A lock lever 98 is engaged with the projection 87 of the key rotor 83 so as to be unreleasable by an E ring 99. A fitting hole 100 of the lock lever 98 that is fitted with the projection 87 is elongated in the radial direction (see FIG. 30). On an upper portion of the fitting hole 100 is a projection 101 engageable with the lock lever engagement recess 88. The projection 101 is formed so as to face downward. On an upper portion of the lock lever 98 is a retaining projection 102 that faces frontward. The front end of the retaining projection 102 is movably inserted into the retaining groove 97 of the rear rotor 93 so as to pass through a hole 103 formed in a rear wall 81a of the rotor case 81.

Further, in the lock lever 98 a retaining piece 104 is formed below the fitting hole 100 by cutting a piece and raising the cut piece frontward. This retaining piece 104 is inserted between stopper projections 105, 105 arranged on the rear wall 81a of the rotor case 81 (see FIG. 33).

A return spring 106, which is a torsion spring, is arranged around the shaft portion 85 of the key rotor 83. This return spring 106 imparts a force for urging the key rotor 83 and the lock lever 98 to an original position when the key rotor 83 and the lock lever 98 are rotated from the original position. Further, the lock lever 98 is urged upward as viewed in FIG. 28 by this return spring 106.

In this case, under the pre-insertion condition, the lock lever 98 is set to a disengagement position, which is up, and the rear rotor 93 engaged with the lock lever 98 is set to an uncoupling position, which is up. Under such condition, the projection 101 of the lock lever 98 is disengaged from the lock lever engagement recess 88 of the key rotor 83 (see FIG. 30).

In FIGS. 29 and 34 a moving block setting hole 107 is formed in the sleeve 82, and a moving block 108 is set in the moving block setting hole 107 so as to be movable in the radial directions. This moving block 108 is urged toward the rotor case 81 by a pin-like spring member 109 that is arranged so as to pass through the moving block 108.

On the rotor case 81 side is an original position engagement recess 111 engageable with a first engagement portion 110 on one side of the moving block 108. On the key rotor 83 side is an engagement recess 113 engageable with a second engagement portion 112 on the other end of the moving block 108. It should be noted that reference numeral 114 in FIG. 35 denotes a regular key.

A mode of operation of the aforementioned construction will be described next. Under the condition before the key is inserted, the respective tumblers 92 have the ends thereof inserted into the tumbler engagement groove 89 of the sleeve 82, and therefore are readily engageable with the sleeve 82 in the rotational direction. Therefore, the key rotor 83 and the sleeve 82 are rotatable integrally with each other under this condition. Further, the rear rotor 93 is set to the uncoupling position, and the lock lever 98 is set to the disengagement position, so that the lock lever 98 and the key rotor 93 are readily disengageable from each other.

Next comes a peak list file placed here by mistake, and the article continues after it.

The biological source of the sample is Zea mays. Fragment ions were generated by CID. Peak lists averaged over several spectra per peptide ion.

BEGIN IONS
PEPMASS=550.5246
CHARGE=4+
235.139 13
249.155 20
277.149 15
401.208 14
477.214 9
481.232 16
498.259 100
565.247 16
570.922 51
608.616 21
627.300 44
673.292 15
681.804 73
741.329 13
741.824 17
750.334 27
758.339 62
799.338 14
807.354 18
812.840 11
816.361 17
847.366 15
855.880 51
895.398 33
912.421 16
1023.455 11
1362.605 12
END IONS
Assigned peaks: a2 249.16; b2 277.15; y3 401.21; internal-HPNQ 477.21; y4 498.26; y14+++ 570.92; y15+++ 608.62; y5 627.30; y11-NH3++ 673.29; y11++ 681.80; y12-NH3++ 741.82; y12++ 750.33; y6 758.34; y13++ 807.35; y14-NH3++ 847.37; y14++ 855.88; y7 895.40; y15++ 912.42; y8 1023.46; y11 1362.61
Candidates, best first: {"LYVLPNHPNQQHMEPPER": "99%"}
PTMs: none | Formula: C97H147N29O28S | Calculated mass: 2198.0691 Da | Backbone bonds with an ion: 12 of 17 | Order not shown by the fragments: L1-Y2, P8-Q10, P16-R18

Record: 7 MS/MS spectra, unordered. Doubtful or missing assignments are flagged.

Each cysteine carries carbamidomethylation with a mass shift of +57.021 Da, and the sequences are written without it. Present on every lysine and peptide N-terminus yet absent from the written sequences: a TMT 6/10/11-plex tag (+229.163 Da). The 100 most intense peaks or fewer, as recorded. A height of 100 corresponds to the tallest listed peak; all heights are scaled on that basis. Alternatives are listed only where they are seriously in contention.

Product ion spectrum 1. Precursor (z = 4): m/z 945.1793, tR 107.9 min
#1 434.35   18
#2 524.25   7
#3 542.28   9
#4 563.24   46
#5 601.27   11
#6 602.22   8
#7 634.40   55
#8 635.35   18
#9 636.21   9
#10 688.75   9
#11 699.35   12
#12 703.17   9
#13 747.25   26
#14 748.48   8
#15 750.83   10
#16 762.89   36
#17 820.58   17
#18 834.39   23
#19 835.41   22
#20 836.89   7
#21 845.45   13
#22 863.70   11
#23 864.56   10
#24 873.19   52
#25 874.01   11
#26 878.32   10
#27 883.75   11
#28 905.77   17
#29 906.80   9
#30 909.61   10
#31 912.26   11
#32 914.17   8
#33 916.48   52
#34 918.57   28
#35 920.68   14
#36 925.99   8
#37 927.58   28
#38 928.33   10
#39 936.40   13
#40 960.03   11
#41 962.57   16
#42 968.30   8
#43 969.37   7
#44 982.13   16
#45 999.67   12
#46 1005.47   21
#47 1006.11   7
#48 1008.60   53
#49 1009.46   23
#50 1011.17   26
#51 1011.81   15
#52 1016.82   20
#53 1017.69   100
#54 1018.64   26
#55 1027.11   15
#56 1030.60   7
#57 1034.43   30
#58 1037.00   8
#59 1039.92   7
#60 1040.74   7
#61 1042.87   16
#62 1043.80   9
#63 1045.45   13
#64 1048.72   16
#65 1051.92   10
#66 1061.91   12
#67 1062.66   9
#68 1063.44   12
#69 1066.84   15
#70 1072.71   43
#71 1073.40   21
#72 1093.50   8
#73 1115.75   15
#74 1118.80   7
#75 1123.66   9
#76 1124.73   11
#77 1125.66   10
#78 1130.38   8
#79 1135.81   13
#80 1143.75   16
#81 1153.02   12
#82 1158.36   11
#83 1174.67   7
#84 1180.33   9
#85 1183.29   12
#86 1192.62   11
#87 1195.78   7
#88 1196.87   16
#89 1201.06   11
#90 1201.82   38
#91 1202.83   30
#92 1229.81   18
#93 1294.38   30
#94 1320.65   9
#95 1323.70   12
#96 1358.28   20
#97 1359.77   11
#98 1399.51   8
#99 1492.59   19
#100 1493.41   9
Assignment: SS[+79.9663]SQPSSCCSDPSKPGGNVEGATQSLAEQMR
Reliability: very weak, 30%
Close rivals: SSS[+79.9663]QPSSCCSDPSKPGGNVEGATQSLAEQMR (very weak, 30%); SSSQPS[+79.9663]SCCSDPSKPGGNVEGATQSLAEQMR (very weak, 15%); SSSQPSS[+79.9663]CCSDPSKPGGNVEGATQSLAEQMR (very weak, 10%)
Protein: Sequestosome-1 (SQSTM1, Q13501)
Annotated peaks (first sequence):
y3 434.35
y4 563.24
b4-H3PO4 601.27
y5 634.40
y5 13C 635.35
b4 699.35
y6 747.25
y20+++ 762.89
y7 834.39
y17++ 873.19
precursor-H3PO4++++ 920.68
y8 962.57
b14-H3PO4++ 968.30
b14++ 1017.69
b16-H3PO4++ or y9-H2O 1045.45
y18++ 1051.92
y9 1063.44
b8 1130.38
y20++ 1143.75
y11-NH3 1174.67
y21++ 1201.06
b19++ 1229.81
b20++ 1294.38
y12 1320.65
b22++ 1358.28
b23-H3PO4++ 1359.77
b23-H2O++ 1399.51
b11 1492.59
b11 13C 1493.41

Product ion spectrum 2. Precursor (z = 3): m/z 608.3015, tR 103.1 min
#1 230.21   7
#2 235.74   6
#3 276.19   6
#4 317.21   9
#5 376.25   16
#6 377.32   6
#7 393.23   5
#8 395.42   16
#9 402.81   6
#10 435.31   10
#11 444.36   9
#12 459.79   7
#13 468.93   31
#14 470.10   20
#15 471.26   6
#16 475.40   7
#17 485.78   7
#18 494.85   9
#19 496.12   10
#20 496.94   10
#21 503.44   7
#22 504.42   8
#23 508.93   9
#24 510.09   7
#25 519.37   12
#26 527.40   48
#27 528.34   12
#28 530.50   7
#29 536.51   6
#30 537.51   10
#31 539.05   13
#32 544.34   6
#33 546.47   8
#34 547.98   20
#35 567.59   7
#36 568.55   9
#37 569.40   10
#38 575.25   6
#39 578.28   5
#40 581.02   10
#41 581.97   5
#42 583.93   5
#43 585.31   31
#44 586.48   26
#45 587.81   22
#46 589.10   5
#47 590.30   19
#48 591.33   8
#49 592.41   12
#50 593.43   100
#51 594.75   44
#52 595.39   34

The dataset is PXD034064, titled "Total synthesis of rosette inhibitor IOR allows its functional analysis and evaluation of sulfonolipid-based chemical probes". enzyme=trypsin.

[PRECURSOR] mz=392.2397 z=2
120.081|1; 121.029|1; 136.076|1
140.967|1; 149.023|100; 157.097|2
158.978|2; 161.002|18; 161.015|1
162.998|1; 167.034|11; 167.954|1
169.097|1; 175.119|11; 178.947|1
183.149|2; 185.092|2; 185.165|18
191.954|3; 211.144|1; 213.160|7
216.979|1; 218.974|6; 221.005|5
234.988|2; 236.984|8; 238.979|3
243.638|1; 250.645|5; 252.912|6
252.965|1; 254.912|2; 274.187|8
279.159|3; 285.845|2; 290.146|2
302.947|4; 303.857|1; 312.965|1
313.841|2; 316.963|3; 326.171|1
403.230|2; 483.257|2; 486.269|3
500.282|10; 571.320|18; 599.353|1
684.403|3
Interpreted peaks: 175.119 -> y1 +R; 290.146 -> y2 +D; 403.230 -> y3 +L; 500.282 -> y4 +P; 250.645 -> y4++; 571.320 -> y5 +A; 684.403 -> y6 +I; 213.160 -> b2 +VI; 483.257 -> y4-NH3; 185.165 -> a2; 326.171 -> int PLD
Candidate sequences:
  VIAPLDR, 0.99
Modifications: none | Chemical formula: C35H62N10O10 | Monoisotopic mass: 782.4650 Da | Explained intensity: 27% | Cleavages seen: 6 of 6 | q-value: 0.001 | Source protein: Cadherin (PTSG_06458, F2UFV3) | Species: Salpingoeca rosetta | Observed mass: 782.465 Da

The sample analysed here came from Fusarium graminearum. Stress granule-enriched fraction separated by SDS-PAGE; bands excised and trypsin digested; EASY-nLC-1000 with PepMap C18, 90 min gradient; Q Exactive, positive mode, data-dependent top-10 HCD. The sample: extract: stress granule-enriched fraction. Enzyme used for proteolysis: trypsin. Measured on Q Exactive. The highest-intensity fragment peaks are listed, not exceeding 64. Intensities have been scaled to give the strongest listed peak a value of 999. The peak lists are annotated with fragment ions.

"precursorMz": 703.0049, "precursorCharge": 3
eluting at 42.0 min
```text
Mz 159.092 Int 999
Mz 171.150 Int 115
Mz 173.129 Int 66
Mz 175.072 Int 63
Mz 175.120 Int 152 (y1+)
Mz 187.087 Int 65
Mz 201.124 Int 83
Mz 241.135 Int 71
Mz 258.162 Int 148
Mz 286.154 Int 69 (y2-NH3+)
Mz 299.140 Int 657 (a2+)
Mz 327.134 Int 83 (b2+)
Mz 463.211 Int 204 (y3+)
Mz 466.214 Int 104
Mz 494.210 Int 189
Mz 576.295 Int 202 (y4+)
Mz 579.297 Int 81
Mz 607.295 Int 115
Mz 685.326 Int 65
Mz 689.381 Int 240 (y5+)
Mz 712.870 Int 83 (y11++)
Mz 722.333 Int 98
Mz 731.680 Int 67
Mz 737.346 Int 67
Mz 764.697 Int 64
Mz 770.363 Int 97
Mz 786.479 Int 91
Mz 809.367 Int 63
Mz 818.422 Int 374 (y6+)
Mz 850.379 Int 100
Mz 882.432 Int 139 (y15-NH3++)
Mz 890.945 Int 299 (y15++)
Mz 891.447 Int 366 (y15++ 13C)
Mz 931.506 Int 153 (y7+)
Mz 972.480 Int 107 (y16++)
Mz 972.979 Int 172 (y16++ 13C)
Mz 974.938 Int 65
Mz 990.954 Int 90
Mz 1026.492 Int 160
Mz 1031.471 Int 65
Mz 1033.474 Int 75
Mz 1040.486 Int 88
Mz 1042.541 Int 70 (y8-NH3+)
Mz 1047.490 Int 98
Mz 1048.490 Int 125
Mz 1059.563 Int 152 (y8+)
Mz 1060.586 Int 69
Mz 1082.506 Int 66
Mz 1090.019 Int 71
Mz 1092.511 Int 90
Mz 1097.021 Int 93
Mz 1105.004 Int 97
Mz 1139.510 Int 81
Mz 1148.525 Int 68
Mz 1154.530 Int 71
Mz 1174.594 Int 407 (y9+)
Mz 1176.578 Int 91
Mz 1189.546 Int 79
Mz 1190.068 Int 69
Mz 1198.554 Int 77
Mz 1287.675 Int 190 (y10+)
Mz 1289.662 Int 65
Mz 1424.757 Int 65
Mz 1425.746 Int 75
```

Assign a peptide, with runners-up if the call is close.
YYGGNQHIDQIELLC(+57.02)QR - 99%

Further, by the moving block 108 being brought into engagement with the original position engagement recess 111 of the rotor case 81, the moving block 108 bridge between the sleeve 82 and the rotor case 81, so that the sleeve 82 is held in the original position by the engagement.

When the regular key 114 is inserted into the keyhole of the key rotor 83 under this condition, the respective tumblers 92 are released from the tumbler engagement groove 89 and thereby set in the tumbler setting groove 91. As a result, the key rotor 83 is made freely rotatable with respect to the sleeve 82. As the inserted regular key 114 is rotated, the key rotor 83 is rotated with respect to the sleeve 82, which in turn rotates the rear rotor 93 integrally with the key rotor 83.

Then, while being rotated, the rear rotor 93 is caused to move to the coupling position (see FIG. 35), which is down, by the cam portion 96 arranged in the sleeve 82 and, in association therewith, the lock lever 98 is moved to the engagement position (see FIGS. 35 and 36), thereby engaging the projection 101 of the lock lever 98 with the lock lever engagement recess 88 of the key rotor 83. Further, in association with the movement of the lock lever 98 to the engagement position, the retaining piece 104 is displaced downward from the stopper projections 105, 105, which in turn allows the lock lever 98 to rotate. At a result, the key rotor 83 and the lock lever 98 are rotated integrally with each other, thus allowing the cylinder lock to be unlocked.